Achieving carbon neutrality will soon become the new norm as companies commit to net-zero carbon emissions by 2050. What’s involved in reaching that milestone within a narrower, more demanding timeframe is of considerable interest.
Food group Danone is ahead of most and announced on Wednesday that its facility in Wexford is the first baby-formula production site in the world to be certified carbon neutral by the Carbon Trust, an independent climate change and sustainability consultancy.
The French-owned multinational employs 350 people at the plant manufacturing baby formula including the Aptamil, Cow & Gate and Nutrilon brands for consumers in 41 countries.
The actions it took to achieve carbon neutrality include sourcing 100 per cent renewable electricity and using a biomass boiler powered by sustainable wood fuels. This has cut CO2 by 10,000 tonnes since 2010, a 70 per cent reduction in its carbon footprint. Remaining direct carbon emissions are offset and certified.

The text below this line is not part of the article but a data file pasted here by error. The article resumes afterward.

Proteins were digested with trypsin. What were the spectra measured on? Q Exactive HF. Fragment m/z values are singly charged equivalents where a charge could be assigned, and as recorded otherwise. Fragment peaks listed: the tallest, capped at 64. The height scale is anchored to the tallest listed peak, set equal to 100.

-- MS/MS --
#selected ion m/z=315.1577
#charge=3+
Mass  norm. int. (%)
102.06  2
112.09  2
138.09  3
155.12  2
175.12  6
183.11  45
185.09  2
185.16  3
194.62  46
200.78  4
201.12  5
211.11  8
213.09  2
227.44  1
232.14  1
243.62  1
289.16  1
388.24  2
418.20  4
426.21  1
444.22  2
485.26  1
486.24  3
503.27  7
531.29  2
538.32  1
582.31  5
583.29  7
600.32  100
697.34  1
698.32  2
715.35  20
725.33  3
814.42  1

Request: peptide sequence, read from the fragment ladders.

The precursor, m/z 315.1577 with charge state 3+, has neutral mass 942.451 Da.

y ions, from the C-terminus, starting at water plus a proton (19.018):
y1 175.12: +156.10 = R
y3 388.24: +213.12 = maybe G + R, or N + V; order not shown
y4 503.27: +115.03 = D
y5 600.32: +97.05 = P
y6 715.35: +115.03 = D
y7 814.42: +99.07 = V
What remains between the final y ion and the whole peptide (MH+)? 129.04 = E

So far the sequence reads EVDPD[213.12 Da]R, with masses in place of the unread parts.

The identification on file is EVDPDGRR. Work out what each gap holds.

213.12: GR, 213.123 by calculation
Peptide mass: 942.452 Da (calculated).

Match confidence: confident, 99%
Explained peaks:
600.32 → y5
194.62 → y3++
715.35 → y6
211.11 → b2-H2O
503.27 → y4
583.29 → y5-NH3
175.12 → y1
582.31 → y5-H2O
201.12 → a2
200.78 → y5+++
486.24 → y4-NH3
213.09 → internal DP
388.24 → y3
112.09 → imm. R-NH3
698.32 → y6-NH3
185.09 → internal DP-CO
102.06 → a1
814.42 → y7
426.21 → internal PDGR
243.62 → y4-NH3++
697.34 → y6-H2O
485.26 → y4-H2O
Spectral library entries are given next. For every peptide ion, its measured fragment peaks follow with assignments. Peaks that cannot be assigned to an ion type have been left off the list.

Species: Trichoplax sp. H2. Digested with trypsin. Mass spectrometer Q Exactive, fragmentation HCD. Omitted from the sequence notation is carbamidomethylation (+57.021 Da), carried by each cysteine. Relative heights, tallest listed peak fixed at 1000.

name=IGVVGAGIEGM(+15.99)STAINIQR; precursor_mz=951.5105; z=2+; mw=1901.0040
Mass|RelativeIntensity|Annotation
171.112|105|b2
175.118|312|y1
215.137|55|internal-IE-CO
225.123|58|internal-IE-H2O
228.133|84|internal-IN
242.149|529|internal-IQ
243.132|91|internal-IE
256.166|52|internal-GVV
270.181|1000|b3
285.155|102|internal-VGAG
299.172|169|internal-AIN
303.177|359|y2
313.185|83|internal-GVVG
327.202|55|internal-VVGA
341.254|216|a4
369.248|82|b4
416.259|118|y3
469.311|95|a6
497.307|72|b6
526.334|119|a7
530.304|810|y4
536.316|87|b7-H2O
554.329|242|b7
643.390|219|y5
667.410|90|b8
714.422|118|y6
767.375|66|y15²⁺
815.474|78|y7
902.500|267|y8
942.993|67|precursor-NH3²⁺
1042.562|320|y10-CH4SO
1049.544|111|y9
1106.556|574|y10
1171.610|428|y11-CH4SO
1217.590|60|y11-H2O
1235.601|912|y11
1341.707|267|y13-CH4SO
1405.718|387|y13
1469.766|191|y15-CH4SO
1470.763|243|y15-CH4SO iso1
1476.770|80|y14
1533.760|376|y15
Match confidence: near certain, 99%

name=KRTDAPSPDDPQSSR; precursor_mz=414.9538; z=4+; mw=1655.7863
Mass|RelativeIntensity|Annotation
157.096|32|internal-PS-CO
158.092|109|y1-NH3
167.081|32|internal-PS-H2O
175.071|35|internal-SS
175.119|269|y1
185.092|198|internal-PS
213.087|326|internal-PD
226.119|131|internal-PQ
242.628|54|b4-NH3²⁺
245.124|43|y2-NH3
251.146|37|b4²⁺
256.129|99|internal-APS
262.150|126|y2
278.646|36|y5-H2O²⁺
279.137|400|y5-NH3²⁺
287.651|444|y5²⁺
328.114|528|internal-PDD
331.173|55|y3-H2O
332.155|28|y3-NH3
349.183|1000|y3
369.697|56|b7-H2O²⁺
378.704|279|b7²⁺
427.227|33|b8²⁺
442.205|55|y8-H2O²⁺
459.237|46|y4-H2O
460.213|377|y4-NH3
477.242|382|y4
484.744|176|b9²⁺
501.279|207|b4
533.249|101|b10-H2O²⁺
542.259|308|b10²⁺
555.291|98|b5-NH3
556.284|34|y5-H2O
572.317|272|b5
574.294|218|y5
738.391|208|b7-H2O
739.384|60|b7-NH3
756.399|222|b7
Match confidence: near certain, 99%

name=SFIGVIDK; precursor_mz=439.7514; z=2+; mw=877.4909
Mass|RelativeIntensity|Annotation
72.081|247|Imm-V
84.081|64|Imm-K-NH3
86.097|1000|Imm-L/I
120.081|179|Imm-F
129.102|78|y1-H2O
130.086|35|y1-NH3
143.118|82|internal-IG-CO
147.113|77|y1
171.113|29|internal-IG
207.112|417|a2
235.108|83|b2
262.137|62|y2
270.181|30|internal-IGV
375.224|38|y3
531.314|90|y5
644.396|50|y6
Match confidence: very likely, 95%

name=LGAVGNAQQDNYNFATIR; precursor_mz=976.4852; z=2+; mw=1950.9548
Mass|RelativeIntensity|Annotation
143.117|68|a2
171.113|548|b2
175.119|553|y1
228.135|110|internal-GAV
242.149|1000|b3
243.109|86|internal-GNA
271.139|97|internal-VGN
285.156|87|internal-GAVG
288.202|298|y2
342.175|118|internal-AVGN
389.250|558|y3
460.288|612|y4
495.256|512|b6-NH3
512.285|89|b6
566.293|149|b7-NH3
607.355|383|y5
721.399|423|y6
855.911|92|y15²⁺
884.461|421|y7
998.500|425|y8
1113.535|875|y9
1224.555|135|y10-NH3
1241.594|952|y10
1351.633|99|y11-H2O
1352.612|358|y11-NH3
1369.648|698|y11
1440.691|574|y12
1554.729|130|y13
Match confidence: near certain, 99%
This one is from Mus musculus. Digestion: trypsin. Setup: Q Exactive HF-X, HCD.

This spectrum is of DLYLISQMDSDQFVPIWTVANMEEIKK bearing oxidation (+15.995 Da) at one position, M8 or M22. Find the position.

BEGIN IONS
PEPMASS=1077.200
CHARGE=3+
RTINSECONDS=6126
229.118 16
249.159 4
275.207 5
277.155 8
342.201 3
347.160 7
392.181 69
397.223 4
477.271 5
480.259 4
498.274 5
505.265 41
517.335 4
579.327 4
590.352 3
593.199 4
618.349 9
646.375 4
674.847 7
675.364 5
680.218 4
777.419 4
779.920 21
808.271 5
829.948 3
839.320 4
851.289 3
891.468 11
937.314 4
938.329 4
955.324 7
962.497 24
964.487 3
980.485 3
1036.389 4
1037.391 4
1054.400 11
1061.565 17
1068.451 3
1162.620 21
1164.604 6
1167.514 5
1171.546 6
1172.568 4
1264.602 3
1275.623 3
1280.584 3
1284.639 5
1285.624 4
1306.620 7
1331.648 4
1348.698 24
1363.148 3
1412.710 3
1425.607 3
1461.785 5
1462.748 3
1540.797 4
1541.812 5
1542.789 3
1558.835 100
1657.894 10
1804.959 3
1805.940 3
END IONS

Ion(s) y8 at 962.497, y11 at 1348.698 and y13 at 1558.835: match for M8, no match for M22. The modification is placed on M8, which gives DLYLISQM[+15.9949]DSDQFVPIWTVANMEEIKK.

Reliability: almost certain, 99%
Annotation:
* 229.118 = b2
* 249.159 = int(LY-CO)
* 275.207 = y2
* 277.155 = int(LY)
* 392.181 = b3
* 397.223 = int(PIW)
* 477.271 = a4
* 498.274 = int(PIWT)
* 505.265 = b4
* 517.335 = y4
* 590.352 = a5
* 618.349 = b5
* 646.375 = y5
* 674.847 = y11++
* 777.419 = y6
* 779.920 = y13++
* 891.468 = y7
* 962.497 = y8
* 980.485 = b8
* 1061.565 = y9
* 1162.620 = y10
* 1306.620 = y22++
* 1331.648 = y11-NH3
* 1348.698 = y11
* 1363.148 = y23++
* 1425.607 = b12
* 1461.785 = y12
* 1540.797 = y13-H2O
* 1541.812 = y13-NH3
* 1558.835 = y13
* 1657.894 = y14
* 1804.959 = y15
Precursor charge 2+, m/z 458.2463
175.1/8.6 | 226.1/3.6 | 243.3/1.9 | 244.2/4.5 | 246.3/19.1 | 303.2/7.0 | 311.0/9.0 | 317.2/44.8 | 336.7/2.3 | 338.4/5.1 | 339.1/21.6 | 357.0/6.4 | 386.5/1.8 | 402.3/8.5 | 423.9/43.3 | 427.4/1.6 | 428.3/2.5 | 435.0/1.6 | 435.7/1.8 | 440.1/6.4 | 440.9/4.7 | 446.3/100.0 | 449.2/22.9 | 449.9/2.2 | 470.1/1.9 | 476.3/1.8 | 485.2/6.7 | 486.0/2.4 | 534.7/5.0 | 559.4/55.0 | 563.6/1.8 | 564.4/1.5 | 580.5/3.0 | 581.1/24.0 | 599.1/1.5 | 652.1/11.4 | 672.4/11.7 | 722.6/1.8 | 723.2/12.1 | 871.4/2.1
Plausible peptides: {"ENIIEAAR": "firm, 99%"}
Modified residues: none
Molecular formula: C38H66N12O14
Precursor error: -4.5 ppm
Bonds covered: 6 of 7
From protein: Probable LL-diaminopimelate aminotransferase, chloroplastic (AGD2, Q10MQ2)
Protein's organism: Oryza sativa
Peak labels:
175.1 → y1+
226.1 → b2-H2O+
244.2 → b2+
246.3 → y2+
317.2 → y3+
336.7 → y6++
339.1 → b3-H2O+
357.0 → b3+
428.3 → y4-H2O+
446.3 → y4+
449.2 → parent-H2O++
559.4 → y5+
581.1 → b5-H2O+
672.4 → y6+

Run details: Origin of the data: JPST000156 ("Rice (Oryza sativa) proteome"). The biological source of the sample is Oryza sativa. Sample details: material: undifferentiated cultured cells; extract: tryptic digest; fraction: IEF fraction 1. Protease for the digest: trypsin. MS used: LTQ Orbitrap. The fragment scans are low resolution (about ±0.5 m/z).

All waste from production or packaging is recovered with nothing going to landfill. It uses digital technologies to enhance efficiencies and sustainability performance, notably becoming a paperless site and using drones to monitor inventory.
It also supports “regenerative agriculture practices” through Origin Green, Bord Bia’s sustainability programme.
The company has reached the peak of its full scope carbon emissions five years ahead of schedule while a €2 billion climate acceleration plan is due to transform its agriculture, energy and operations, packaging and digital capabilities between 2020 and 2022.
Danone is also seeking to reduce the climate impact of its other baby formula production site in Macroom, Co Cork, which relies on natural gas for energy needs.
And, since last year, it is showing a carbon-adjusted recurring earnings per share that takes into account the estimated financial cost of absolute greenhouse gas emissions on its entire value chain – regarded as a transparent indicator on the path to decarbonisation.